Compiled by Victoria Chase
A celebration of life on the move, this book features vans, overland vehicles and their passionate owners as they embark on adventures around the globe.
Gestalten—Hit the Road: Vans, Nomads, and Roadside Adventures— hardcover, 272 pages, Gestlaten
The first gasoline was sold in pharmacies. As the car experienced an exponential rise in popularity, gas stations promulgated as temples of mobility. With a preface written by passionate car collector Jay Leno, this book explores the diverse world of the gas station, from functional high-tech temple to an abandoned ruin.
Gestalten & Sascha Friesike—It's a Gas!: The Allure of the Gas Station— hardcover, 240 pages, Gestalten
Since the early 2000s, an explosion of interest in Volkswagens with original paint, rust and patina have inspired a generation of car fanatics. Once looked upon as needing restoration, these vehicles, especially within the global Volkswagen community, have gradually become more popular than restored cars. These rare, unspoiled survivors tell a story of an interesting and varied past. This book takes an inside look at key car builders, dealers, celebrities and hobbyists, as well as the different styles of build, meaning every single car has a style all its own.
Mark Walker — Patina: Volkswagens — hardcover, 160 pages, Veloce
The American charm of Robert Frost's iconic poem is paired with impactful images from the mountains of New Hampshire to the streets of India. Available in October.
Robert Frost—The Road Not Taken: The Classic Poem in Words and Photographs— hardcover, 224 pages, Cider Mill Press
Created by photographer and art historian Dr. Fred Sigman, this book is an ode to a bye-gone era and a reflection on America's iconic automobile culture. Sigmans' photographs capture the praised architectural vernacular that once dominated Sin City's skyline and served as the foundation for today's mega-resorts.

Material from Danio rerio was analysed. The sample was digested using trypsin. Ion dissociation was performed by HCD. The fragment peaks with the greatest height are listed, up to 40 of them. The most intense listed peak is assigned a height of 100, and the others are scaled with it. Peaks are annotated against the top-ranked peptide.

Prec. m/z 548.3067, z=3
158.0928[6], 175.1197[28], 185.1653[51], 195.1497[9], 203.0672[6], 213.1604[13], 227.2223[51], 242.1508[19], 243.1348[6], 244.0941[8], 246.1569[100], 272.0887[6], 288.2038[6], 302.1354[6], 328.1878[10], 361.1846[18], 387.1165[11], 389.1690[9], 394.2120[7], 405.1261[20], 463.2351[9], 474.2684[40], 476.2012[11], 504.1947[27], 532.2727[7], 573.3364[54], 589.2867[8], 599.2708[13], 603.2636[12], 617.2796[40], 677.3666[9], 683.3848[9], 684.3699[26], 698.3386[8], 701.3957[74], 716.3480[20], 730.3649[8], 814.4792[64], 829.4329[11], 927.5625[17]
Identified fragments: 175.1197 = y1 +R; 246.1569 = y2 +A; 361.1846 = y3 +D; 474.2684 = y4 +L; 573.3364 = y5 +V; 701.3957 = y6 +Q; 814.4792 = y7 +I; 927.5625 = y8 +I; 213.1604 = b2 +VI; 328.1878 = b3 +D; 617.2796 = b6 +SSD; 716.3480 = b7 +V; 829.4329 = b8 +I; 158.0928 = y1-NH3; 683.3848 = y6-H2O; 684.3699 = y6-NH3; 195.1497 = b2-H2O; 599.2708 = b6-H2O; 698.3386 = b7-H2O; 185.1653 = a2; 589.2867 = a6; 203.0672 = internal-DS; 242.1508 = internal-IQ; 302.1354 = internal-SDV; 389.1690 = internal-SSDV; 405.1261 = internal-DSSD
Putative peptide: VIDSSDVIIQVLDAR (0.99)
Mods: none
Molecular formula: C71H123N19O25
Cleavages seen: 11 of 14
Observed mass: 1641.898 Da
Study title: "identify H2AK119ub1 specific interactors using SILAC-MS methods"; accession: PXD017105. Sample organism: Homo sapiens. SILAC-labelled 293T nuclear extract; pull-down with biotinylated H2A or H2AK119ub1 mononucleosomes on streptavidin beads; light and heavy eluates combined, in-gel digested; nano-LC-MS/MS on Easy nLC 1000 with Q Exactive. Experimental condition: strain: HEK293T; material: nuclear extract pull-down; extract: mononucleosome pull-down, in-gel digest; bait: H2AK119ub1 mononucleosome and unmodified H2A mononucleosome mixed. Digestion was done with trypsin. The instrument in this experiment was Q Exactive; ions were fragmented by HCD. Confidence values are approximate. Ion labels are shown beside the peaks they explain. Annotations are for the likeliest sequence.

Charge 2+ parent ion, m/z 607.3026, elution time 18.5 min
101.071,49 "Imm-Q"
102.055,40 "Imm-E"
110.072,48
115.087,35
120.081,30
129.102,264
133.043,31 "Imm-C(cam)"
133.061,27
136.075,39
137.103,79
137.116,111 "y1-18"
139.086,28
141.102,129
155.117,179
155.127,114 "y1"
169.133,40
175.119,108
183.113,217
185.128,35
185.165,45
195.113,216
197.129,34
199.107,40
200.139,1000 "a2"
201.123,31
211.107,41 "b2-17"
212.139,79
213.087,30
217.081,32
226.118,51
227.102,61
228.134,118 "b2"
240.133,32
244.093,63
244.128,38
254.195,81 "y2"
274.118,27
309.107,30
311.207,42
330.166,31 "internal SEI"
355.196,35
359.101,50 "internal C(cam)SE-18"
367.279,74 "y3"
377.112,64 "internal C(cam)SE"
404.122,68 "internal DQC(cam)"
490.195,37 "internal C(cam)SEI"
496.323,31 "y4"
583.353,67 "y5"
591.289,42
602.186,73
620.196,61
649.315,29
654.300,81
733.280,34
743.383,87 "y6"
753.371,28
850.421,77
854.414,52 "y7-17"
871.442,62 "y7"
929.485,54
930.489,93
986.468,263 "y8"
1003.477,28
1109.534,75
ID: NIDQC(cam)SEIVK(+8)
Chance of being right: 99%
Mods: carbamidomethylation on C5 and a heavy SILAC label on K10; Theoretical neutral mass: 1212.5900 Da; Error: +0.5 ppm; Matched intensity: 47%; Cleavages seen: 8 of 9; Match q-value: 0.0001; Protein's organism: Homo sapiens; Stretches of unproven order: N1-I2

Dr. Fred Sigman—Motel Vegas— hardcover, 200 pages, Smallworks Press
Jeff Gordinier, food and drinks editor of Esquire and a frequent contributor to the New York Times chronicles the four years he spent traveling with renowned Danish chef René Redzepi in search of the most tantalizing flavors the world has to offer.
Jeff Gordinier—Hungry: Eating, Road-Tripping, and Risking It All with the Greatest Chef in the World—hardcover, 240 pages, Penguin Random House
In May 2007, with her husband as co-pilot, Dina Bennett was behind the wheel of a 1940 Cadillac LaSalle, one of 128 antique autos racing in the Peking to Paris Motor Challenge. Bennett's resulting book is both funny and self-deprecating. She says it was written for “every woman who's ever doubted herself and any man who's wondered what the woman traveling with him is thinking.”
Dina Bennett—Peking to Paris: Life and Love on a Short Drive Around Half the World—hardcover, 280 pages, Skyhorse Publishing
The opening of America's interstate highway system in the 1950s ushered in the road trip phenomenon. Author Richard Ratay contends that families didn't so much take vacations as survive them. This lighthearted trip down memory lane chronicles what made the Great American Family Road Trip so great.
Richard Ratay—Don't Make Me Pull Over: The Informal History of the Family Road Trip—hardcover, 288 pages, Scribner